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Terrance KleinApril 14, 2022
“Christ Crucified” by Giotto, 1310, Wikimedia

A Homily for Good Friday

Readings: Isaiah 52:13-53: 12 Hebrews 4:14-16; 5: 7-9 John 18:1-19: 42

The world dies today. In the death of Jesus, it passes away. And like many a death, despite all the struggle, the end comes quietly.

Jesus said, “I thirst.”
There was a vessel filled with common wine.
So they put a sponge soaked in wine on a sprig of hyssop
and put it up to his mouth.
When Jesus had taken the wine, he said,
“It is finished.”
And bowing his head, he handed over the spirit (Jn 19:28-30).

The death of someone whom we dearly love is unlike other deaths because the loved one takes the world away with them. There is nothing left for us. Only an emptiness and pain that congeals into something we learn to call our hearts.

But if the world dies today on the cross of Christ, why does so much of the world not take notice, why is it not moved to tears? I would answer: A heart cannot break if it has never loved, and a heart congealed is constant but cold.

But if the world dies today on the cross of Christ, why does so much of the world not take notice, why is it not moved to tears?

The church has known this from the start. The act of revelation entrusted to her is single, indivisible. Until the savior appears, we do not see the need for our salvation. Only when his heart is pierced—when we know who he is and why he has died—do our hearts begin again to bleed and to beat. Until then they are congealed and cold. We stew in a simmering sadness, and we think that this is the way of the world.

Emerging from a two-year prison sentence of hard labor, in a manner only the 19th century could devise, Oscar Wilde wrote a poem called “The Ballad of Reading Gaol.” A man murders the woman he loves.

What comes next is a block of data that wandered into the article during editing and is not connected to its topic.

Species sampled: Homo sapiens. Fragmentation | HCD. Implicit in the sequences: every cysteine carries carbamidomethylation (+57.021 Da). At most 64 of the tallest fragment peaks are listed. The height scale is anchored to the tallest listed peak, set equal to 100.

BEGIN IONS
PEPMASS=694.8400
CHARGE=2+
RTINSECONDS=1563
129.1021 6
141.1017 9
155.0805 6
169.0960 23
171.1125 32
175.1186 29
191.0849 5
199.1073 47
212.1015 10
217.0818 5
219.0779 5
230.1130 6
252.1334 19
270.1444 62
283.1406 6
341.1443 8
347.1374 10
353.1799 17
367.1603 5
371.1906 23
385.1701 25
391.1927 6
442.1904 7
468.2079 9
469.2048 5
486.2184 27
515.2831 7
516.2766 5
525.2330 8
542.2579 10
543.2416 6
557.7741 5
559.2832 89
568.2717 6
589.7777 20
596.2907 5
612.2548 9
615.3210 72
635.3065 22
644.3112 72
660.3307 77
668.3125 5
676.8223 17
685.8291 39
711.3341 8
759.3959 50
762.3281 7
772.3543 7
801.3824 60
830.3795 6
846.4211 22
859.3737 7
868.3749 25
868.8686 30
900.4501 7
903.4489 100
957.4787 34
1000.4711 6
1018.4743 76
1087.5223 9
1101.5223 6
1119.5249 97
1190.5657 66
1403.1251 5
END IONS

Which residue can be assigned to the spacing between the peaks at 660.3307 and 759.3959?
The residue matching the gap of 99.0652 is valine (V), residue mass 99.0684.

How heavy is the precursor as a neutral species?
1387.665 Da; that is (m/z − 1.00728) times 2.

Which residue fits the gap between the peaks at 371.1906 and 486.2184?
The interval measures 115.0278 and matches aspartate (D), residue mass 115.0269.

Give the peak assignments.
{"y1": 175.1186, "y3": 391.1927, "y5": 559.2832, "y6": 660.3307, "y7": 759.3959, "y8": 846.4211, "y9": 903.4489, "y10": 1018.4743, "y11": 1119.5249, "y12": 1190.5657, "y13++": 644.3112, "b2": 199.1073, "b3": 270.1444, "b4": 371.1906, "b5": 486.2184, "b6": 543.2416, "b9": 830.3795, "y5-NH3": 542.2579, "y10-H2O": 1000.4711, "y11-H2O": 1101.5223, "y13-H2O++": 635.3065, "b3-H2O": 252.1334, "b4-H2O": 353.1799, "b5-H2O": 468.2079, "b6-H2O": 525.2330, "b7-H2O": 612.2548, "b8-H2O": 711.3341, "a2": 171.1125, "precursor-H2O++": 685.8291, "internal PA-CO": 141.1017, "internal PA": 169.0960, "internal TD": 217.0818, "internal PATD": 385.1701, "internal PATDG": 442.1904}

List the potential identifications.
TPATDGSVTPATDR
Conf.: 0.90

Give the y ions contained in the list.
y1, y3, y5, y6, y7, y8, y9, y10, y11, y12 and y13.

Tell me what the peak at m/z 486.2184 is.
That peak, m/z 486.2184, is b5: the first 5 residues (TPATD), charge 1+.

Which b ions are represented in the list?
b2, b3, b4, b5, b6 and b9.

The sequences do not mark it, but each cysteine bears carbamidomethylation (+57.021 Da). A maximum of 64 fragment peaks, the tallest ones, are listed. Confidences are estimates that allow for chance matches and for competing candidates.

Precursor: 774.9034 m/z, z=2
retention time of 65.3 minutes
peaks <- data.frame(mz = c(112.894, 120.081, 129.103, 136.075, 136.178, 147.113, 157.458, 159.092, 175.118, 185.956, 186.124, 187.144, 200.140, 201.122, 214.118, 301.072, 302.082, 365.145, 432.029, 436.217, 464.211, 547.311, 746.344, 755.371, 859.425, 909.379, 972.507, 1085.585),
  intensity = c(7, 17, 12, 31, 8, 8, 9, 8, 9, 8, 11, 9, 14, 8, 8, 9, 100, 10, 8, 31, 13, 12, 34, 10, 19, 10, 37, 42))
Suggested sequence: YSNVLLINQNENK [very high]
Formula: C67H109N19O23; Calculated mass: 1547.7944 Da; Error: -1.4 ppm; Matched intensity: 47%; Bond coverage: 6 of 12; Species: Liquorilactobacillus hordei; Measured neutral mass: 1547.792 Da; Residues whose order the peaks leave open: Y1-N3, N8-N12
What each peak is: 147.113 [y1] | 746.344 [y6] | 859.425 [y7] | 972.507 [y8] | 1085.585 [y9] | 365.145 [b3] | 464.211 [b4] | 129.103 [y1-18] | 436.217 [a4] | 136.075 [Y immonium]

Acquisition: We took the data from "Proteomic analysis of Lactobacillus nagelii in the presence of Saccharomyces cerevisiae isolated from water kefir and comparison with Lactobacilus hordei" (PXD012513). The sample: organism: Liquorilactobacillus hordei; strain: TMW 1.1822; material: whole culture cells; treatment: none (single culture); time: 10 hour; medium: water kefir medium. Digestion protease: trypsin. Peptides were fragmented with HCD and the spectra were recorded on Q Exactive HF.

The man had killed the thing he loved
And so he had to die.
He will be hung, for that is the way of the world.

Some will find what follows in the poem entirely too dark, too damning. Others see the poet indicting us, our way of living in the world. The poem is not Gospel, yet it seems so accurately to speak of Judas, of Peter, of Pilate and, of course, of us.

Yet each man kills the thing he loves
By each let this be heard,
Some do it with a bitter look,
Some with a flattering word,
The coward does it with a kiss,
The brave man with a sword!

Some kill their love when they are young,
And some when they are old;
Some strangle with the hands of Lust,
Some with the hands of Gold:
The kindest use a knife, because
The dead so soon grow cold.

Some love too little, some too long,
Some sell, and others buy;
Some do the deed with many tears,
And some without a sigh:
For each man kills the thing he loves,
Yet each man does not die.

In preaching Christ crucified, the church reveals both our guilt and our redemption. A love that cannot step free of self eventually kills what it loves. When we love selfishly, we kill the thing we love, but we do not die. We congeal into something hard and lifeless. This is the very sign of our sin, the stain the savior soaks and shrives in blood.

Today, the church proclaims the death of the world. It passes away in the death of Jesus, but only for hearts that can still be broken.

Today, the church proclaims the death of the world. It passes away in the death of Jesus, but only for hearts that can still be broken. There is God’s great irony! It is only the utter misery of the God-made-man that reveals the misery of our world, of men and women without God.

Each man kills the thing he loves.
And we have killed our Christ.
His blood now betrays our guilt
As it washes way the stain.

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